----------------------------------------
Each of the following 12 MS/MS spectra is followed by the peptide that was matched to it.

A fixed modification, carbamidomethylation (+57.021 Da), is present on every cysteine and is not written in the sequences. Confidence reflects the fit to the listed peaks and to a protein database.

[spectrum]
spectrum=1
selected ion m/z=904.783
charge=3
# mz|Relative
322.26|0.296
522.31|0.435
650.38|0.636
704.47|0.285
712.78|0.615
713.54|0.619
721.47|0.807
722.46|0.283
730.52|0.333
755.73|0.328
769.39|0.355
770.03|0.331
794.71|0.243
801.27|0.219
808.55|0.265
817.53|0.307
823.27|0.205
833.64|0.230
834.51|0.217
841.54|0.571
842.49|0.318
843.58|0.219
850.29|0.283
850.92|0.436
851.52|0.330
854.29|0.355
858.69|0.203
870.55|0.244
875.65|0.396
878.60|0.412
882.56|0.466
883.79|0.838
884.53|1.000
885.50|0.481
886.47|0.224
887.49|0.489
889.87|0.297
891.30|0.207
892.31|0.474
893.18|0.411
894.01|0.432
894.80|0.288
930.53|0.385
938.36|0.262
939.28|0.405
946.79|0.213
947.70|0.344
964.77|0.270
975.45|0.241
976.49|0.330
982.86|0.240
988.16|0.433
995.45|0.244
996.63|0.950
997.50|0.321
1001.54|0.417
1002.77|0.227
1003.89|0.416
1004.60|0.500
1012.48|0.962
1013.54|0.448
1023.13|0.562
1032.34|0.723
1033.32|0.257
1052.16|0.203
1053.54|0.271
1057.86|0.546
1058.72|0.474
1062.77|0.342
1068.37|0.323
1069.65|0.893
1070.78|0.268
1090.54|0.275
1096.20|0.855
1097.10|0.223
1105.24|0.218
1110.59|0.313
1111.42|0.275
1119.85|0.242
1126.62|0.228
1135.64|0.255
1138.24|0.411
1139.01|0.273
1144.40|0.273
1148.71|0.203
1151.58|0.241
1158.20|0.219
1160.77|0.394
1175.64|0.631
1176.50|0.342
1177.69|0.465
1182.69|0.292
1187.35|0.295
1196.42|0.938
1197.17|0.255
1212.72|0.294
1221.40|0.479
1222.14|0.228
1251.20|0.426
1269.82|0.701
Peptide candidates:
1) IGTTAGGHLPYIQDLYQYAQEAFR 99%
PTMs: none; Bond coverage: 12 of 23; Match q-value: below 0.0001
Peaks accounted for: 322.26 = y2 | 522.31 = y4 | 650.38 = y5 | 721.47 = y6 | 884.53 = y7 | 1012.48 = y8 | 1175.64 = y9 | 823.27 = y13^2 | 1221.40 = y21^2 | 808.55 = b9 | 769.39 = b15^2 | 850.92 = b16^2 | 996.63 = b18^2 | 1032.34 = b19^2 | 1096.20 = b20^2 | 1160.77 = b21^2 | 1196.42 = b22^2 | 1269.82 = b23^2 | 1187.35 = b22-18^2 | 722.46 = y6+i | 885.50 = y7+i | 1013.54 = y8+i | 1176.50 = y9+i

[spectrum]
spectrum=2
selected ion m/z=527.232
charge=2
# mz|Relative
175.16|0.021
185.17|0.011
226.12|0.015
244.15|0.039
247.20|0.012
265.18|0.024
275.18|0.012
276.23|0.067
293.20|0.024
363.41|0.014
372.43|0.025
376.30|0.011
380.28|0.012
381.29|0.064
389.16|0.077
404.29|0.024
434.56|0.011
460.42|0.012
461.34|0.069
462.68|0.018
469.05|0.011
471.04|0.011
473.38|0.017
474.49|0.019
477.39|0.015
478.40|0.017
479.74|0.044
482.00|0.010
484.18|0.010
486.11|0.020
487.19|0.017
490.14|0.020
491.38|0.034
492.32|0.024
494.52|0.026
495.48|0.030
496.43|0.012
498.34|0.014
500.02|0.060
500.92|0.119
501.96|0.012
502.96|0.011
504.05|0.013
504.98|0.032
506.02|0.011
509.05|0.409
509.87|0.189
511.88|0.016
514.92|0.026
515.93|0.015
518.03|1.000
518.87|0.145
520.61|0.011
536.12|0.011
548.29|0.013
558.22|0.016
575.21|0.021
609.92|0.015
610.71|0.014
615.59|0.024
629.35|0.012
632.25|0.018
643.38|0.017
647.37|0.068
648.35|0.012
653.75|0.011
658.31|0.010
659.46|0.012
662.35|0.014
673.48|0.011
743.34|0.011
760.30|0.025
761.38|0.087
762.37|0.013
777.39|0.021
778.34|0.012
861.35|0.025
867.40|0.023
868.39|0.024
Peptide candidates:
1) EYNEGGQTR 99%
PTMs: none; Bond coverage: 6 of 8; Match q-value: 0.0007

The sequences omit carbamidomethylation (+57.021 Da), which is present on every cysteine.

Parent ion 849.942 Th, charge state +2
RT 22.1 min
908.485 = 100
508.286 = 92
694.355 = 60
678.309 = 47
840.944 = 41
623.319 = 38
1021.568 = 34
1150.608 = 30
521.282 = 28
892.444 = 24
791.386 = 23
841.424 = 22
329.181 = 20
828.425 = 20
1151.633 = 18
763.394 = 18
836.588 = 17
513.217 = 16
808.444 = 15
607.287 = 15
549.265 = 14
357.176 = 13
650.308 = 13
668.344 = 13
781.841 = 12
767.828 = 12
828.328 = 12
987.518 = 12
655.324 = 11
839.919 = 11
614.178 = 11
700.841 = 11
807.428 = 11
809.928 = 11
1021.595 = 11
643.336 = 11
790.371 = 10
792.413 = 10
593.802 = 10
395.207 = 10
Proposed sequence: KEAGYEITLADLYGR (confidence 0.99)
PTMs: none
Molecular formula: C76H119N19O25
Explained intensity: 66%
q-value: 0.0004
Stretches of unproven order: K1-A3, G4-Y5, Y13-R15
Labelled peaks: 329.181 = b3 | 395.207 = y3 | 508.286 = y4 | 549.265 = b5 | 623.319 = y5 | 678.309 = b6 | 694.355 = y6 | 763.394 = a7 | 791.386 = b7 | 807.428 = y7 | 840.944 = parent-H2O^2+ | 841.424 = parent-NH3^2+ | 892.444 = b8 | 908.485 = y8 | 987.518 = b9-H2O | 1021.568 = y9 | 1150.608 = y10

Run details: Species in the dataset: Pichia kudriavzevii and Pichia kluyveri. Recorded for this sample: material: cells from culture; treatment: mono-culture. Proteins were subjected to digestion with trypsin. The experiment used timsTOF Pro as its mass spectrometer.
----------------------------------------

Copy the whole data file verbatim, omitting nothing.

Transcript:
Each of the following 12 MS/MS spectra is followed by the peptide that was matched to it.

A fixed modification, carbamidomethylation (+57.021 Da), is present on every cysteine and is not written in the sequences. Confidence reflects the fit to the listed peaks and to a protein database.

[spectrum]
spectrum=1
selected ion m/z=904.783
charge=3
# mz|Relative
322.26|0.296
522.31|0.435
650.38|0.636
704.47|0.285
712.78|0.615
713.54|0.619
721.47|0.807
722.46|0.283
730.52|0.333
755.73|0.328
769.39|0.355
770.03|0.331
794.71|0.243
801.27|0.219
808.55|0.265
817.53|0.307
823.27|0.205
833.64|0.230
834.51|0.217
841.54|0.571
842.49|0.318
843.58|0.219
850.29|0.283
850.92|0.436
851.52|0.330
854.29|0.355
858.69|0.203
870.55|0.244
875.65|0.396
878.60|0.412
882.56|0.466
883.79|0.838
884.53|1.000
885.50|0.481
886.47|0.224
887.49|0.489
889.87|0.297
891.30|0.207
892.31|0.474
893.18|0.411
894.01|0.432
894.80|0.288
930.53|0.385
938.36|0.262
939.28|0.405
946.79|0.213
947.70|0.344
964.77|0.270
975.45|0.241
976.49|0.330
982.86|0.240
988.16|0.433
995.45|0.244
996.63|0.950
997.50|0.321
1001.54|0.417
1002.77|0.227
1003.89|0.416
1004.60|0.500
1012.48|0.962
1013.54|0.448
1023.13|0.562
1032.34|0.723
1033.32|0.257
1052.16|0.203
1053.54|0.271
1057.86|0.546
1058.72|0.474
1062.77|0.342
1068.37|0.323
1069.65|0.893
1070.78|0.268
1090.54|0.275
1096.20|0.855
1097.10|0.223
1105.24|0.218
1110.59|0.313
1111.42|0.275
1119.85|0.242
1126.62|0.228
1135.64|0.255
1138.24|0.411
1139.01|0.273
1144.40|0.273
1148.71|0.203
1151.58|0.241
1158.20|0.219
1160.77|0.394
1175.64|0.631
1176.50|0.342
1177.69|0.465
1182.69|0.292
1187.35|0.295
1196.42|0.938
1197.17|0.255
1212.72|0.294
1221.40|0.479
1222.14|0.228
1251.20|0.426
1269.82|0.701
Peptide candidates:
1) IGTTAGGHLPYIQDLYQYAQEAFR 99%
PTMs: none; Bond coverage: 12 of 23; Match q-value: below 0.0001
Peaks accounted for: 322.26 = y2 | 522.31 = y4 | 650.38 = y5 | 721.47 = y6 | 884.53 = y7 | 1012.48 = y8 | 1175.64 = y9 | 823.27 = y13^2 | 1221.40 = y21^2 | 808.55 = b9 | 769.39 = b15^2 | 850.92 = b16^2 | 996.63 = b18^2 | 1032.34 = b19^2 | 1096.20 = b20^2 | 1160.77 = b21^2 | 1196.42 = b22^2 | 1269.82 = b23^2 | 1187.35 = b22-18^2 | 722.46 = y6+i | 885.50 = y7+i | 1013.54 = y8+i | 1176.50 = y9+i

[spectrum]
spectrum=2
selected ion m/z=527.232
charge=2
# mz|Relative
175.16|0.021
185.17|0.011
226.12|0.015
244.15|0.039
247.20|0.012
265.18|0.024
275.18|0.012
276.23|0.067
293.20|0.024
363.41|0.014
372.43|0.025
376.30|0.011
380.28|0.012
381.29|0.064
389.16|0.077
404.29|0.024
434.56|0.011
460.42|0.012
461.34|0.069
462.68|0.018
469.05|0.011
471.04|0.011
473.38|0.017
474.49|0.019
477.39|0.015
478.40|0.017
479.74|0.044
482.00|0.010
484.18|0.010
486.11|0.020
487.19|0.017
490.14|0.020
491.38|0.034
492.32|0.024
494.52|0.026
495.48|0.030
496.43|0.012
498.34|0.014
500.02|0.060
500.92|0.119
501.96|0.012
502.96|0.011
504.05|0.013
504.98|0.032
506.02|0.011
509.05|0.409
509.87|0.189
511.88|0.016
514.92|0.026
515.93|0.015
518.03|1.000
518.87|0.145
520.61|0.011
536.12|0.011
548.29|0.013
558.22|0.016
575.21|0.021
609.92|0.015
610.71|0.014
615.59|0.024
629.35|0.012
632.25|0.018
643.38|0.017
647.37|0.068
648.35|0.012
653.75|0.011
658.31|0.010
659.46|0.012
662.35|0.014
673.48|0.011
743.34|0.011
760.30|0.025
761.38|0.087
762.37|0.013
777.39|0.021
778.34|0.012
861.35|0.025
867.40|0.023
868.39|0.024
Peptide candidates:
1) EYNEGGQTR 99%
PTMs: none; Bond coverage: 6 of 8; Match q-value: 0.0007

The sequences omit carbamidomethylation (+57.021 Da), which is present on every cysteine.

Parent ion 849.942 Th, charge state +2
RT 22.1 min
908.485 = 100
508.286 = 92
694.355 = 60
678.309 = 47
840.944 = 41
623.319 = 38
1021.568 = 34
1150.608 = 30
521.282 = 28
892.444 = 24
791.386 = 23
841.424 = 22
329.181 = 20
828.425 = 20
1151.633 = 18
763.394 = 18
836.588 = 17
513.217 = 16
808.444 = 15
607.287 = 15
549.265 = 14
357.176 = 13
650.308 = 13
668.344 = 13
781.841 = 12
767.828 = 12
828.328 = 12
987.518 = 12
655.324 = 11
839.919 = 11
614.178 = 11
700.841 = 11
807.428 = 11
809.928 = 11
1021.595 = 11
643.336 = 11
790.371 = 10
792.413 = 10
593.802 = 10
395.207 = 10
Proposed sequence: KEAGYEITLADLYGR (confidence 0.99)
PTMs: none
Molecular formula: C76H119N19O25
Explained intensity: 66%
q-value: 0.0004
Stretches of unproven order: K1-A3, G4-Y5, Y13-R15
Labelled peaks: 329.181 = b3 | 395.207 = y3 | 508.286 = y4 | 549.265 = b5 | 623.319 = y5 | 678.309 = b6 | 694.355 = y6 | 763.394 = a7 | 791.386 = b7 | 807.428 = y7 | 840.944 = parent-H2O^2+ | 841.424 = parent-NH3^2+ | 892.444 = b8 | 908.485 = y8 | 987.518 = b9-H2O | 1021.568 = y9 | 1150.608 = y10

Run details: Species in the dataset: Pichia kudriavzevii and Pichia kluyveri. Recorded for this sample: material: cells from culture; treatment: mono-culture. Proteins were subjected to digestion with trypsin. The experiment used timsTOF Pro as its mass spectrometer.